Tuesday, January 22, 2013

Athlete Behavior Most Deserving Scrutiny Is Not Making Headlines

Most news outlets the past week have been filled with scandal-suggesting headlines about a college football player with a fake girlfriend and a bicyclist who sort of admitted to behavior that might have inappropriately enhanced his performance. But neither of these actions really impacted many people in a meaningful way.

Contrast that with the long string of athletes who have very publicly announced they have gone to clinics, usually off shore, for unproven stem cell therapies. Those actions have probably led many families to decide to take on the expense and risk of following in their footsteps. So it was refreshing to see this long piece in the Scientific American blog by the well-respected science journalist Deborah Franklin.

Most of these athletes have received adult stem cells taken from one site in the body and injected into another site where it was hoped the cells would repair a performance limiting injury. Franklin notes that the athletes have stated that any health risk ought to be slight because the cells were their own. She quickly counters that assertion:
“That might not be such a safe bet. Numerous studies suggest that [athletes like] Colón, Nitkowski and others trying untested stem cell treatments may be risking more than they think. Even a syringe of one's own stem cells taken from one part of the body and squirted into another ‘may multiply, form tumors, or may leave the site you put them in and migrate somewhere else’ the FDA warns on its Web site. More clinical research is needed to define safety procedures, as well as how many cells of which types and what other tissue factors produce the desired results.”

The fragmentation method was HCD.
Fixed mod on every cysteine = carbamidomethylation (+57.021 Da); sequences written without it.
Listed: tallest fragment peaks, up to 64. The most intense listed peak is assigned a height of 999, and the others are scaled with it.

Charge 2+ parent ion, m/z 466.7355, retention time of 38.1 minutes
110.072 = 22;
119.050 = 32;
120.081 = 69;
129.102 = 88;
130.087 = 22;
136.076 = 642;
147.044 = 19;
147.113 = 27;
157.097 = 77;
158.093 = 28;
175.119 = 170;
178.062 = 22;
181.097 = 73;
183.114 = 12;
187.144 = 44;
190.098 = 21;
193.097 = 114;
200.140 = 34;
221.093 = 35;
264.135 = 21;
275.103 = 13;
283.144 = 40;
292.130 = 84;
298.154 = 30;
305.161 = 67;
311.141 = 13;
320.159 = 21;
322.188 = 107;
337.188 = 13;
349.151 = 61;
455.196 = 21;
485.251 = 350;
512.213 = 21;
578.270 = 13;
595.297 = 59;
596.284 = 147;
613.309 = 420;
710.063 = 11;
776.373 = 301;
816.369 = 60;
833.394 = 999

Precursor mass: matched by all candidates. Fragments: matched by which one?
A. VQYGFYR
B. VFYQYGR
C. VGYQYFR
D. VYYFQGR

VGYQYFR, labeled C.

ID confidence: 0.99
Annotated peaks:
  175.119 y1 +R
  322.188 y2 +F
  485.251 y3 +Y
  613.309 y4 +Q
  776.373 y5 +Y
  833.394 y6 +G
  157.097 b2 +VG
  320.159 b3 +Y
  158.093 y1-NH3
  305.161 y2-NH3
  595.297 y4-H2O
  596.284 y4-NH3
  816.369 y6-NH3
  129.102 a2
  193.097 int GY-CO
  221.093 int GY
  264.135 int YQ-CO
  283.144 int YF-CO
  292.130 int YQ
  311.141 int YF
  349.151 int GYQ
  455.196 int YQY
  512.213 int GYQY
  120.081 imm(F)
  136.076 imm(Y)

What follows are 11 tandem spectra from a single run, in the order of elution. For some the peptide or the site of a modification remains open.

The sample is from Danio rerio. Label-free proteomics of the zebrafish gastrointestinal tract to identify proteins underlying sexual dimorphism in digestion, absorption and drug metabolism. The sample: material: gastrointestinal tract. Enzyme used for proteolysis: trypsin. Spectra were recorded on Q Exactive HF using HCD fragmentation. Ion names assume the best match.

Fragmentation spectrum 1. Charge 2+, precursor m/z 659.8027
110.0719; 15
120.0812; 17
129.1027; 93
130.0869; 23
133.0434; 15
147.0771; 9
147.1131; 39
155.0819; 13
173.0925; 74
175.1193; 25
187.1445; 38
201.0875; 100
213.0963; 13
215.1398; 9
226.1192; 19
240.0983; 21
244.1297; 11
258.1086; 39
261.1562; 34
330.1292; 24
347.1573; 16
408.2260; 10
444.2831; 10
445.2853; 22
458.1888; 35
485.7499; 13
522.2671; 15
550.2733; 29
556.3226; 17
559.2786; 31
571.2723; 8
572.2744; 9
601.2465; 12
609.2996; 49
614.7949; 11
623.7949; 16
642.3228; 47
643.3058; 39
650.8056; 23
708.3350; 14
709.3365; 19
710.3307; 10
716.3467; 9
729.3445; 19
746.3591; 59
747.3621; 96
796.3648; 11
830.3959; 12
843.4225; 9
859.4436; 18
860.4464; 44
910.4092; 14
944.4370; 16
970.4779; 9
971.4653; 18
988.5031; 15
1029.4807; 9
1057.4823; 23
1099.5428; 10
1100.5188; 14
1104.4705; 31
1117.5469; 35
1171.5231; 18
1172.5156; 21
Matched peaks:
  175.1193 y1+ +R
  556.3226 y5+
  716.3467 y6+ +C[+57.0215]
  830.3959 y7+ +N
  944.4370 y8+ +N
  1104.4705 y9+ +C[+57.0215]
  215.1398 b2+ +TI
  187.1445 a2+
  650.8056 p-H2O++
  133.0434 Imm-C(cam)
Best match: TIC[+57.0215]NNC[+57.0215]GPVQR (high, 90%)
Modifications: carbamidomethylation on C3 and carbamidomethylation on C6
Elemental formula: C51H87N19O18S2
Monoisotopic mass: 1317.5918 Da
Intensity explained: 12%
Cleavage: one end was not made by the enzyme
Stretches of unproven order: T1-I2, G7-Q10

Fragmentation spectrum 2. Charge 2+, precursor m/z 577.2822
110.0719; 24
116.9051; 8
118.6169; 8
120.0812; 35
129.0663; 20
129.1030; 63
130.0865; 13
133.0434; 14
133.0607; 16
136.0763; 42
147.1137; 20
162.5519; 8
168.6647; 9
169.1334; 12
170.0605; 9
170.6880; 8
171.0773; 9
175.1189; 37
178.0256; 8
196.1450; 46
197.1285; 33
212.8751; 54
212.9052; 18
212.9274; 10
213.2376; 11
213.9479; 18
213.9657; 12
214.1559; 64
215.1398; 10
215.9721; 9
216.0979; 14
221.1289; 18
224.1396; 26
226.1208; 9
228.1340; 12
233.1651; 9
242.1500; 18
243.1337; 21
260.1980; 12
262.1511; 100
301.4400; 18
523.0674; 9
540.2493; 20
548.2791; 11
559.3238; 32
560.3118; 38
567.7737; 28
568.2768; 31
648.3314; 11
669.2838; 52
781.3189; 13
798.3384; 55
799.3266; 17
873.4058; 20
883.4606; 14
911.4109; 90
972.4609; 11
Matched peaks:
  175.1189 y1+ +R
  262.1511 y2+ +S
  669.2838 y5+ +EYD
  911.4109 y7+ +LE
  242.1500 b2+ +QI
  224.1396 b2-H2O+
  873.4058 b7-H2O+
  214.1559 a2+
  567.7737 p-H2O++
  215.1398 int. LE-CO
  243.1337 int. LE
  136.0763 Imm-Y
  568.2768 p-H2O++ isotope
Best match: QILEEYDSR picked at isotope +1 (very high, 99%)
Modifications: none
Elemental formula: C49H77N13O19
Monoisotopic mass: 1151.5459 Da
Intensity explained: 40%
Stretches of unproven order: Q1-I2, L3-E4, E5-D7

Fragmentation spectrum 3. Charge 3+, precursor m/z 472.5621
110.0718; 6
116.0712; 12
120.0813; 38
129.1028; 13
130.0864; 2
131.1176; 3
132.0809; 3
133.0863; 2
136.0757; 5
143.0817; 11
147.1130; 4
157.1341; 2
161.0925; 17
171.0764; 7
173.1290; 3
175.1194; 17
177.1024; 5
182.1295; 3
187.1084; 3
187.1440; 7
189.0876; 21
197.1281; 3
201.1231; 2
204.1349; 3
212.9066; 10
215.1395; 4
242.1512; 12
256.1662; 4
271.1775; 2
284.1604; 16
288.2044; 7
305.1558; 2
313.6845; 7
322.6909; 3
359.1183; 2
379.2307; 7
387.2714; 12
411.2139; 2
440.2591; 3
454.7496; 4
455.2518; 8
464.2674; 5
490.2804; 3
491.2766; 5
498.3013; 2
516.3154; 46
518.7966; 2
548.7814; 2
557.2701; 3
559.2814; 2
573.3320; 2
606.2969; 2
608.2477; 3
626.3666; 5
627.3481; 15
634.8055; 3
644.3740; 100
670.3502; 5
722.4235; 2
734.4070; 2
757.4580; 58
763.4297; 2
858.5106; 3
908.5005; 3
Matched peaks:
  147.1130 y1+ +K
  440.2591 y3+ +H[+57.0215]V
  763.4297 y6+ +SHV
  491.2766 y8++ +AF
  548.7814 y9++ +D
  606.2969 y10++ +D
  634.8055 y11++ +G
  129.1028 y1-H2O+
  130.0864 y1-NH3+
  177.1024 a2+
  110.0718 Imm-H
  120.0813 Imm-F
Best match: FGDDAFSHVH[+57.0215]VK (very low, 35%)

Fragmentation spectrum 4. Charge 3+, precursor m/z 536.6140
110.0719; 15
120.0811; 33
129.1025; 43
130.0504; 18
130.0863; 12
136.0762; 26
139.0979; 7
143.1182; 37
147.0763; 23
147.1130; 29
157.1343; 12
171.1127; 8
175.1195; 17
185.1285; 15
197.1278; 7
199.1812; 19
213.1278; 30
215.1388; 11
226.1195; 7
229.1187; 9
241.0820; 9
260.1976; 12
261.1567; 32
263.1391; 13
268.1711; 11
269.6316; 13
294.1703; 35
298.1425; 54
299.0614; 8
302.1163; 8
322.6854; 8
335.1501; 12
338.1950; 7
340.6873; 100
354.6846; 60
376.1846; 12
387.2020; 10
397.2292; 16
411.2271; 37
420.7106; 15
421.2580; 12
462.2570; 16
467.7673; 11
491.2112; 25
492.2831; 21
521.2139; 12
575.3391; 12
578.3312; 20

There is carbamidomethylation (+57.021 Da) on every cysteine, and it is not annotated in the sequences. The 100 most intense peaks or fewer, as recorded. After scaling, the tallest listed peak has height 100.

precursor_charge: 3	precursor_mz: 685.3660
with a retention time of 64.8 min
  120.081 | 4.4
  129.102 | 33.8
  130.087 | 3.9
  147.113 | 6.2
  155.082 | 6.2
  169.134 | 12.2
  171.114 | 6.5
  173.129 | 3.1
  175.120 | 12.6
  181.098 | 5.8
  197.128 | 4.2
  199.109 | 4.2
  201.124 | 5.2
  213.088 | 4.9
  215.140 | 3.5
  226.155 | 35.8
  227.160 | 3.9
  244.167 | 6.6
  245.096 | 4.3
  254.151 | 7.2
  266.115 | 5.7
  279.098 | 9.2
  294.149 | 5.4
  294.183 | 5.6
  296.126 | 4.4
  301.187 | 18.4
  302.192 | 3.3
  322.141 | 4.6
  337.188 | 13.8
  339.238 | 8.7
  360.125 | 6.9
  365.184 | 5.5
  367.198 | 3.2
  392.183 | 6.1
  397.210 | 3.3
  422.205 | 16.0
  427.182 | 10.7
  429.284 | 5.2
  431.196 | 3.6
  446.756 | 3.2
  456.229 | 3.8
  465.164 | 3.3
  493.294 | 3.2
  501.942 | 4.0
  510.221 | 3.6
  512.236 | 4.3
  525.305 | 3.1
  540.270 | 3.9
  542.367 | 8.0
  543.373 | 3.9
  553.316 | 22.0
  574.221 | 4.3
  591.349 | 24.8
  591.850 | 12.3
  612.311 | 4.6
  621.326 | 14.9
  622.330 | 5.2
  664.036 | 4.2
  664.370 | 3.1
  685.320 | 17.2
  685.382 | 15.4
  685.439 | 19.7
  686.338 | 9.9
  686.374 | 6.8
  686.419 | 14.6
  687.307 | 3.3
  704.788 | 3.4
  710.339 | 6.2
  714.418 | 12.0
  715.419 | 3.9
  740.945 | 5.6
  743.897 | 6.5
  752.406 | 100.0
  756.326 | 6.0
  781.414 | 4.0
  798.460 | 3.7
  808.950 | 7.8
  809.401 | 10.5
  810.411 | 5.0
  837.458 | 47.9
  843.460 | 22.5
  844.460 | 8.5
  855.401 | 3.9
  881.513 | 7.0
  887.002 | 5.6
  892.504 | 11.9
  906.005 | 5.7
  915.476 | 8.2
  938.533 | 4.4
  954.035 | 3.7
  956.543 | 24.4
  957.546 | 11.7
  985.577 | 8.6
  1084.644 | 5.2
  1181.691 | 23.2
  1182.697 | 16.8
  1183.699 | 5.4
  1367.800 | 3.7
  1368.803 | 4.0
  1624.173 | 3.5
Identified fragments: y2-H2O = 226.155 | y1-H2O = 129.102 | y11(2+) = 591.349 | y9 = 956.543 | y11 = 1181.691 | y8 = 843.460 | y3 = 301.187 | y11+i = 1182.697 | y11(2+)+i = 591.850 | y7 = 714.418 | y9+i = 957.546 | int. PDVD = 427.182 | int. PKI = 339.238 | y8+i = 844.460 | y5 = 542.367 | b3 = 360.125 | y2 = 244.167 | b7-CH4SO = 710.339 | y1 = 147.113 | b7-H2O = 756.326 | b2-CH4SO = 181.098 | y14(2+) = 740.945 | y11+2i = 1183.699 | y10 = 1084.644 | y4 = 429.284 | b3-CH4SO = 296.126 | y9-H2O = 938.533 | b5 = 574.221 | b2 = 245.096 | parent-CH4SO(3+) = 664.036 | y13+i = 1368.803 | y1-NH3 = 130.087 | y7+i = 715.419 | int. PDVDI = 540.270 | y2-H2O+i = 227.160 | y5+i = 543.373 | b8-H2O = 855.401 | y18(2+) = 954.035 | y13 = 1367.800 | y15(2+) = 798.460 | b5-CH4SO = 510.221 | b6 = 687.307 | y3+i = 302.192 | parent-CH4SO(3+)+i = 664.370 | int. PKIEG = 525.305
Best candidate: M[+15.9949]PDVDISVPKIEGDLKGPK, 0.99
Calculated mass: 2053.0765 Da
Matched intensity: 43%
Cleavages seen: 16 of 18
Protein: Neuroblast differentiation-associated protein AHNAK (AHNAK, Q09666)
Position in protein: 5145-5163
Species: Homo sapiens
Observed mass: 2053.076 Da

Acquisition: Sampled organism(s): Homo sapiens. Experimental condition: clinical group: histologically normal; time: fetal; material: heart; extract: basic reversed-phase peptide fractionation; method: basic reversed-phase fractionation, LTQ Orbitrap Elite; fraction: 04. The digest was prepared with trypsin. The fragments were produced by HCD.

Most of these attempts to repair athletes involve a second, less well know, type of stem cell that resides in bone marrow, mesenchymal stem cells, which can multiply and produce all the connective tissues, including bone, cartilage, tendon and fat. The problem is, those connective tissues don’t generally have blood vessels and therefore don’t have all the different cell types that course through our blood, often carrying growth factors and other factors needed to get robust healthy growth of new tissue. Franklin used a quote from Rocky Tuan of the University of Pittsburgh to further explain:
“You can inject all the best cells, but if you don't have the right combination of healing goodies around them, it's useless.”
Franklin notes that animal studies looking at these types of injuries have raised as many questions as answers. She brings that point home with a quote from CIRM-grantee and active stem cell blogger Paul Knoepfler of UC Davis:
“The term ‘stem cell’ makes it sound cutting edge and exciting, but the role of these cells in sports medicine is essentially all hype.”
We have a web page that discusses issues about stem cell tourism. We also have a video in which CIRM-grantee Jeanne Loring discusses her concerns.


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